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What Scientists can learn from Communicators

By on Saturday, April 26, 2014 in Marketing | 0 comments

Tanya Bradford

Having one foot in both camps, science & communications, has given me a unique perspective.

Scientists are generally not the best communicators because their energy is spent ruminating on how they can get their current experiments to work!

Why communication is important

Communicating can lead to collaborating and collaborating is a great thing in science.

For every significant breakthrough in science there has been a team of people working towards the same problem, from different angles, for years.

Communicators are natural collaborators

What great communicators have in common is their ability to deliver the right message to the right audience at the right time.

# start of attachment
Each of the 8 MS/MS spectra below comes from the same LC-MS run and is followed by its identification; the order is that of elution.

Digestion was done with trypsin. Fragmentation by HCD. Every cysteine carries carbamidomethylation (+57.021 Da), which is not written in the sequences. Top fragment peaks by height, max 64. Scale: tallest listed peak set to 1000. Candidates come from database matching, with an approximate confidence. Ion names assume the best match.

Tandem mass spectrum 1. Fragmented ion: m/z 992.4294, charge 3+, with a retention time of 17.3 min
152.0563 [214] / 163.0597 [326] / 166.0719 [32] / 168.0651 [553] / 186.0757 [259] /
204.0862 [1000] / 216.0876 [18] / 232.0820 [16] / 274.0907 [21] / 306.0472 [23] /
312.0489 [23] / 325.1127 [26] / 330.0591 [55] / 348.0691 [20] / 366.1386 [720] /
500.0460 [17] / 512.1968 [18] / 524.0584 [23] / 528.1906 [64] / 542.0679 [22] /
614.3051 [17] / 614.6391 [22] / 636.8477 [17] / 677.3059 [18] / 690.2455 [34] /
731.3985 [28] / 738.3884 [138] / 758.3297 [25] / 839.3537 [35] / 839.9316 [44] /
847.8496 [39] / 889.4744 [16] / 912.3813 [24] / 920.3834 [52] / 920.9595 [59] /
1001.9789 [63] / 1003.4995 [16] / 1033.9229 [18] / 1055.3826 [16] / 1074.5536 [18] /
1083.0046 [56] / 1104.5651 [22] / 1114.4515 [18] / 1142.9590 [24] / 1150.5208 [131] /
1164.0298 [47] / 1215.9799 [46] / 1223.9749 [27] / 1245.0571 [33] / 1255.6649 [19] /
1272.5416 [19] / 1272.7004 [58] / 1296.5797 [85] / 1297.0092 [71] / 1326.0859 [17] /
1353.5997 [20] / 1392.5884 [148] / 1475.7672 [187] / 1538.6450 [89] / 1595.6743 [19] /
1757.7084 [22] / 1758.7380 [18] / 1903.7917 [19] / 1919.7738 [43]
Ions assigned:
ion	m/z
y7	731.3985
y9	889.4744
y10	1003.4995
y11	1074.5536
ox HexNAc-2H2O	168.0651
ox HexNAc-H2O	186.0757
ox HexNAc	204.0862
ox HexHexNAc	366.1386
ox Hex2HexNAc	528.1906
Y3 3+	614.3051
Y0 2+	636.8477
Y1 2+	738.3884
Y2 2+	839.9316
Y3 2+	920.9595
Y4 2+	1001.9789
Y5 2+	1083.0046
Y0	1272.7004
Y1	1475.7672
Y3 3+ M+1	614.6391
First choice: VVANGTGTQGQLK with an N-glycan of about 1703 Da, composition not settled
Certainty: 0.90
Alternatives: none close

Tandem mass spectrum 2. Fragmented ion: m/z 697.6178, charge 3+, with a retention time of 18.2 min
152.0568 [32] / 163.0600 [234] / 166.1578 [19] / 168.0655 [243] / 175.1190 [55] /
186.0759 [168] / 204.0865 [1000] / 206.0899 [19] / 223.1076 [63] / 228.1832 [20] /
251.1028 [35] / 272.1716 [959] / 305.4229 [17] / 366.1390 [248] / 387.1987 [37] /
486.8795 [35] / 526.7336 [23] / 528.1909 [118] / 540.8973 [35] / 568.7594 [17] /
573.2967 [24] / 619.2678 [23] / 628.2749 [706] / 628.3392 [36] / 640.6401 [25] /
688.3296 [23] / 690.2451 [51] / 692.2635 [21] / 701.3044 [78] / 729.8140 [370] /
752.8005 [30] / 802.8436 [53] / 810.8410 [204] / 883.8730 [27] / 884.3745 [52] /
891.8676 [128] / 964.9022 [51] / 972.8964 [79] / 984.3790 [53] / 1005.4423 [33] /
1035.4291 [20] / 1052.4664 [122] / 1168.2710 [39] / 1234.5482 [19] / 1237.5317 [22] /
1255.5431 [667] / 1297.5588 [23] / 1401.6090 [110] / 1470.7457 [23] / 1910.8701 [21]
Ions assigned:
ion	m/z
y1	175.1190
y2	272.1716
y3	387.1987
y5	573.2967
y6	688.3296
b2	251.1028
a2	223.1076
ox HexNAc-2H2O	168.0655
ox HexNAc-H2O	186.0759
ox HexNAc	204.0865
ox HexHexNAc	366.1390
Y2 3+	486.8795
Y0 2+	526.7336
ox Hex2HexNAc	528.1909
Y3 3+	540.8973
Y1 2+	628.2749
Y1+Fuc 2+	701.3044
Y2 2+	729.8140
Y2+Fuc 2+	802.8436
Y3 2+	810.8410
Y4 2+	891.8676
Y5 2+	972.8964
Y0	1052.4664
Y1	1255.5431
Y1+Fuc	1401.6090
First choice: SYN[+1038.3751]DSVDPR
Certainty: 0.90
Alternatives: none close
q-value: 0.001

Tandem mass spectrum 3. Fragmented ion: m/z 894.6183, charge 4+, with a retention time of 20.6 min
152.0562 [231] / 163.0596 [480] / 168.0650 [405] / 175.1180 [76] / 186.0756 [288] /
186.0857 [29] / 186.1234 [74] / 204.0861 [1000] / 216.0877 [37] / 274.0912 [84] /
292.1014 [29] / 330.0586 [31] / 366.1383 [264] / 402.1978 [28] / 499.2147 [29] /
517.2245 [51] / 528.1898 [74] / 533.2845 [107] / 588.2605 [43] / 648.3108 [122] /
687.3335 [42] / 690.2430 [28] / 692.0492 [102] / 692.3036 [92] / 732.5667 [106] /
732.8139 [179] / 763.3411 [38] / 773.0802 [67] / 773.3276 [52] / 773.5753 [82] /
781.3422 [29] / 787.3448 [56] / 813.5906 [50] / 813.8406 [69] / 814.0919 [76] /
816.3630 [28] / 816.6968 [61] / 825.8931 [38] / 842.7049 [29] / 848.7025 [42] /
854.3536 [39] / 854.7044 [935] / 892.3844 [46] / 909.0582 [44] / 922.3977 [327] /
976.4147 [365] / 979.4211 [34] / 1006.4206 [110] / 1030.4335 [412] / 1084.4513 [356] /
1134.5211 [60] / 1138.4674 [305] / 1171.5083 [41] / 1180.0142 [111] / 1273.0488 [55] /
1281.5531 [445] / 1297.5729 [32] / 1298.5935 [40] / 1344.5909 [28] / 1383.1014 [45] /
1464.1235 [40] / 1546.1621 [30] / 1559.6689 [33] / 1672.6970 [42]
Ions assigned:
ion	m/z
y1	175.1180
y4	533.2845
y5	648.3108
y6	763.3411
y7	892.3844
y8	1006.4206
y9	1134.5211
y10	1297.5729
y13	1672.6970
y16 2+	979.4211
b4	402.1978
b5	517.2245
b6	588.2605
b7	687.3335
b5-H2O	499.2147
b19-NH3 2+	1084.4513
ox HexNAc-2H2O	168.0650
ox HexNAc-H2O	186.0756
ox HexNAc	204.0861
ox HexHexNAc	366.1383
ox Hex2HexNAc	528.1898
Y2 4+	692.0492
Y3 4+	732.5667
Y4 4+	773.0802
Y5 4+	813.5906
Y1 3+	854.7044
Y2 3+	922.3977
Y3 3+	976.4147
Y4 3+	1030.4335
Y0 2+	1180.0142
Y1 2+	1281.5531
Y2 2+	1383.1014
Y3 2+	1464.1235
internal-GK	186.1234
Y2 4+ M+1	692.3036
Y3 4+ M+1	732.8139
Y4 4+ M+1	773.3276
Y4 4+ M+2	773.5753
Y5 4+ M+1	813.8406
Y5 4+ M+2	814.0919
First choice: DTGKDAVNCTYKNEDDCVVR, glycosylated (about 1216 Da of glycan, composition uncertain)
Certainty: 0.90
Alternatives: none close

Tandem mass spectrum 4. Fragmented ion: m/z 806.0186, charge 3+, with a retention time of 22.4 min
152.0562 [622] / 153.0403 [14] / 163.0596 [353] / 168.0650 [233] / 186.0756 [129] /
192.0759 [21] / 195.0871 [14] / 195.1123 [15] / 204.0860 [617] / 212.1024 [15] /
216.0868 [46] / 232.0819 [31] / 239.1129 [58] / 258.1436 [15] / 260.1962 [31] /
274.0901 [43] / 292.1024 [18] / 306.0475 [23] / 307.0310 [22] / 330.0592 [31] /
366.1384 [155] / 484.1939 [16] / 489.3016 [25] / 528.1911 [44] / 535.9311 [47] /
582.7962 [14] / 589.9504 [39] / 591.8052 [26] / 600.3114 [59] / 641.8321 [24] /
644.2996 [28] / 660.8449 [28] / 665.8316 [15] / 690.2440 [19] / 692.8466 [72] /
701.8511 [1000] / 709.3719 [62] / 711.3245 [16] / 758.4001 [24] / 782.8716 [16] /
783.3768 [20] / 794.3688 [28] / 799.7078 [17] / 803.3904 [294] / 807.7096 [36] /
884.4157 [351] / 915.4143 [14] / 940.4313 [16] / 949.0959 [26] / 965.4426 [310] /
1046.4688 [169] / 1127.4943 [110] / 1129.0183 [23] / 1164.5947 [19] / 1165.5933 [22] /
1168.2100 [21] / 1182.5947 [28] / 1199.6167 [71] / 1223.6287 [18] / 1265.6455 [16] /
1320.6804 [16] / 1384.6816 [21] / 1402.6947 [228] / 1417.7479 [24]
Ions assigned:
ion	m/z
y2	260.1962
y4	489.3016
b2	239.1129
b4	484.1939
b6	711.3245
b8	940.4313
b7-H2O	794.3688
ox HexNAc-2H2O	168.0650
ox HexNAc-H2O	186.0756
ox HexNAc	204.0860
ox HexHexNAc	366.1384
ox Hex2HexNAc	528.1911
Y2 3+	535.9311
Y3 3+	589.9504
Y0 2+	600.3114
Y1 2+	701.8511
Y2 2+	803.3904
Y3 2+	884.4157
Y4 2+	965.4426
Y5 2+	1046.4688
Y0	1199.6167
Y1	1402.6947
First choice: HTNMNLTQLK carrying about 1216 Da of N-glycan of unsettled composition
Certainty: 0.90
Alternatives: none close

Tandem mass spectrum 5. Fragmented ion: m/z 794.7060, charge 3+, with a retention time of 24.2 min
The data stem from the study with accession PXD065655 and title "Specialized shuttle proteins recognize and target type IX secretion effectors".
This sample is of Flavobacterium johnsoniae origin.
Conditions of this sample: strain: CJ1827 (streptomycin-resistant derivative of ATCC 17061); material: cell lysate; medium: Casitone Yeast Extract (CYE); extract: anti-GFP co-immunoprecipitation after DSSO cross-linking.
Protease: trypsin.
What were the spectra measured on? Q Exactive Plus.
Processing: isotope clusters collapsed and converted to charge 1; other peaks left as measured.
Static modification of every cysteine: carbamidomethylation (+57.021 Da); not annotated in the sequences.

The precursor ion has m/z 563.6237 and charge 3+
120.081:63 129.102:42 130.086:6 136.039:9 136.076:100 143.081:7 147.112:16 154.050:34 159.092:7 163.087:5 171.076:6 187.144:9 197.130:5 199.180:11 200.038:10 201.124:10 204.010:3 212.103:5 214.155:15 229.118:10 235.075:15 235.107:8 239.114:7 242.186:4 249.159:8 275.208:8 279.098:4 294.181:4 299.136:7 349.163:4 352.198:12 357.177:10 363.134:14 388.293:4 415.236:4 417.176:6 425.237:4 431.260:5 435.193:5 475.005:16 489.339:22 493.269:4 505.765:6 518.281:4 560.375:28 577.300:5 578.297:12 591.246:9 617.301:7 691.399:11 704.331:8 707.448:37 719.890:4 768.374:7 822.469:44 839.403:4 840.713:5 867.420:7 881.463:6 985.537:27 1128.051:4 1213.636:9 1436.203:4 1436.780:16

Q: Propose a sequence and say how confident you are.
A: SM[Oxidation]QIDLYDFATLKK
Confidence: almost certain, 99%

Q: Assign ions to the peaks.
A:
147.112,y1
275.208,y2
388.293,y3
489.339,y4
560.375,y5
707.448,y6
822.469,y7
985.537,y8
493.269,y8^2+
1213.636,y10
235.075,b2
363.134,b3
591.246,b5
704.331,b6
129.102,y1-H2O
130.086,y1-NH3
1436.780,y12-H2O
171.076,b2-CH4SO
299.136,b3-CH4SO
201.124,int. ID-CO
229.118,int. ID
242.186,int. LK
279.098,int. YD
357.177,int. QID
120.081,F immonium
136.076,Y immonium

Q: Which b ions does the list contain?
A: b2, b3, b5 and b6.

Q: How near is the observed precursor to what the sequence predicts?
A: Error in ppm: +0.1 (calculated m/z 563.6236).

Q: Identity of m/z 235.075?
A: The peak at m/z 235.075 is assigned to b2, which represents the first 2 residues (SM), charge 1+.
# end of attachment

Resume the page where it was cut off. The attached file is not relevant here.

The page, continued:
Social media is now a major strategy for marketing and advertising brands to identify customers, get people talking and sharing information.

Scientific collaboration parallels? You bet!

The traditional strategy for engaging scientific collaborators relied heavily on physically doing the miles to face-to-face communicate.

Social media can free up your time and expose you to a global audience of potential collaborators 24/7.

Try Twitter, Google+ or Slideshare to get started

I have found this great post and infographic from MagicLogix to help those new to social media understand what each platform is good for.

I would encourage all scientists to dip their toes into #socialmedia to organically generate some new collaborations.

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